In less than a decade since its adaptation to a genome-editing technique, CRISPR-Cas9 has been used on lab animals and cells around the world, as well on human cells that are already being tested in clinical trials to treat disease. Limitations such as off-target edits are widely acknowledged by CRISPR users, and researchers have been working to minimize them with tweaks to the method.
Adding to the list of issues that can occur with CRISPR, a team of researchers now reports a high frequency of unwanted duplications while engineering genetic insertions in mice. Worryingly to the scientists, the insertions couldn’t be detected using standard PCR analysis. The findings were published last week (February 12) in Science Advances.
“[This paper] is another cautionary tale about the use of CRISPR-Cas9–based gene editing for [knock-in] purposes,” remarks Ed Bolt, a molecular biologist at the University of...
The research began when immunology researcher Johannes Roth and his colleagues at the University of Münster in Germany were investigating the function of the gene S100A8—which encodes a calcium-binding protein—in immune cells by genetically engineering mice in which the gene was not expressed in certain tissues.
Remarkably, they found that 30 of nearly 50 animals had multiple copies of the inserted construct, rather than just a single one.
To engineer such conditional knockouts, the team, which included Boris Skryabin and his colleagues at the core facility of transgenic animal and genetic engineering models at the University of Münster, followed a popular approach. This entails replacing the original gene with a construct where S100A8 is flanked by specific sequences that direct a particular enzyme to excise the gene. This will lead to a knock-out of the gene in particular tissues once these mice are crossed with other transgenic animals that express the enzyme in the tissues of interest only.
The researchers injected the construct into fertilized mouse oocytes, along with the DNA-cutting Cas9 enzyme and its CRISPR guide. In the resulting 34 gene-edited pups, they conducted standard PCR analysis and another, more-specialized form of PCR, to check whether the construct was correctly inserted. To their surprise, the results suggested that only two of the pups appeared to carry the correct insertion—the rest carried deletions of the gene or had unaltered genomes.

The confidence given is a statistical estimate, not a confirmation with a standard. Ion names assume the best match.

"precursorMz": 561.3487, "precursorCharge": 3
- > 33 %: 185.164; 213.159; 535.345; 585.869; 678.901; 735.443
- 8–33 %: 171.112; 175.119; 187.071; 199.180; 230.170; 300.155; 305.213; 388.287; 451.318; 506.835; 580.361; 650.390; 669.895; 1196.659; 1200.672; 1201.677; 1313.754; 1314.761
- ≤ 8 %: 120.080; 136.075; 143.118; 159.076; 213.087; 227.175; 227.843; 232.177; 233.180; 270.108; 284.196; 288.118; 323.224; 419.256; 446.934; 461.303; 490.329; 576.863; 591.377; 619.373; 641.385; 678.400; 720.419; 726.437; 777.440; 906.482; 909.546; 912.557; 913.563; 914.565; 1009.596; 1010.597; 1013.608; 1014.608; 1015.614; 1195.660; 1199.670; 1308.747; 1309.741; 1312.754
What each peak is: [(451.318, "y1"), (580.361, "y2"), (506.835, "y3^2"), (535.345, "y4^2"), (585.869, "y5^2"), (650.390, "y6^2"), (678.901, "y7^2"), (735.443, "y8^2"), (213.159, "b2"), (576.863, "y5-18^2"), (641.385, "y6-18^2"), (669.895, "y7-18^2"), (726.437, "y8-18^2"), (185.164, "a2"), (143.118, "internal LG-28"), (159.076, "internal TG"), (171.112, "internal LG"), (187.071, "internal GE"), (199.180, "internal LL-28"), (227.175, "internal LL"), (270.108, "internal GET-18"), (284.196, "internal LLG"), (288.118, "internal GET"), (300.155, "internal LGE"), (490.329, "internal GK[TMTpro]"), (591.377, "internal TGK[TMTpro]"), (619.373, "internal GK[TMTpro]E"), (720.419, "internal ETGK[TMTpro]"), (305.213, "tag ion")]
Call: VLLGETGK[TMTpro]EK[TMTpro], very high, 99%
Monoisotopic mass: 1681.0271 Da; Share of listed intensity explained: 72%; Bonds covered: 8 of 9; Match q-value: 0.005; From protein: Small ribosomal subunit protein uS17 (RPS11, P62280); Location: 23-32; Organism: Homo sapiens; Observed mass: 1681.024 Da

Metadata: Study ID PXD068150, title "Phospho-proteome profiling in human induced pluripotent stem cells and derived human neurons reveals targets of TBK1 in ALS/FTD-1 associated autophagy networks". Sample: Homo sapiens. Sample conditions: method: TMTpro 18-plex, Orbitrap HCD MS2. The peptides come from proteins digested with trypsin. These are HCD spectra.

Wondering why the construct was integrated into so few animals’ genomes, the team crossed one of the mice with wildtype animals and studied the resulting offspring. This time, they used a combination of standard PCR, genetic sequencing, and quantitative PCR. This more-comprehensive approach revealed that, overall, seven mice did indeed have the correct insertion. To the researchers’ even greater surprise, the rest of the animals carried up to three duplications of the inserted construct. This led them to suspect that such duplications could be quite common, both in parental mice and their offspring, and that the standard form of PCR often used to assay such constructs was overlooking them.
The team then examined the genomes of mice bred from wildtype mice crossed with transgenic animals in which another gene, IL4, had been conditionally knocked out. Here, they used a specialized form of PCR that through a careful design of primers is specifically suited to amplify repetitive sequences.
Remarkably, they found that 30 of nearly 50 animals had multiple copies of the inserted construct, rather than just a single one. By contrast, when they repeated the analysis using standard PCR, they found multiplications in only five animals—affirming the idea that standard PCR doesn’t catch the duplicated sequences. “Regular PCR approaches don’t let you identify [them],” Skryabin explains.
Southern blot hybridization, a technique well-suited for quantifying the copy numbers of specific DNA sequences, was able to confirm the duplications, both in parental mice and their offspring. Overall, the researchers found duplications in nine of ten groups of mice with different engineered insertions. And in nearly 150 offspring bred from crosses of wildtype and transgenic animals, 57 percent harbored multiple copies.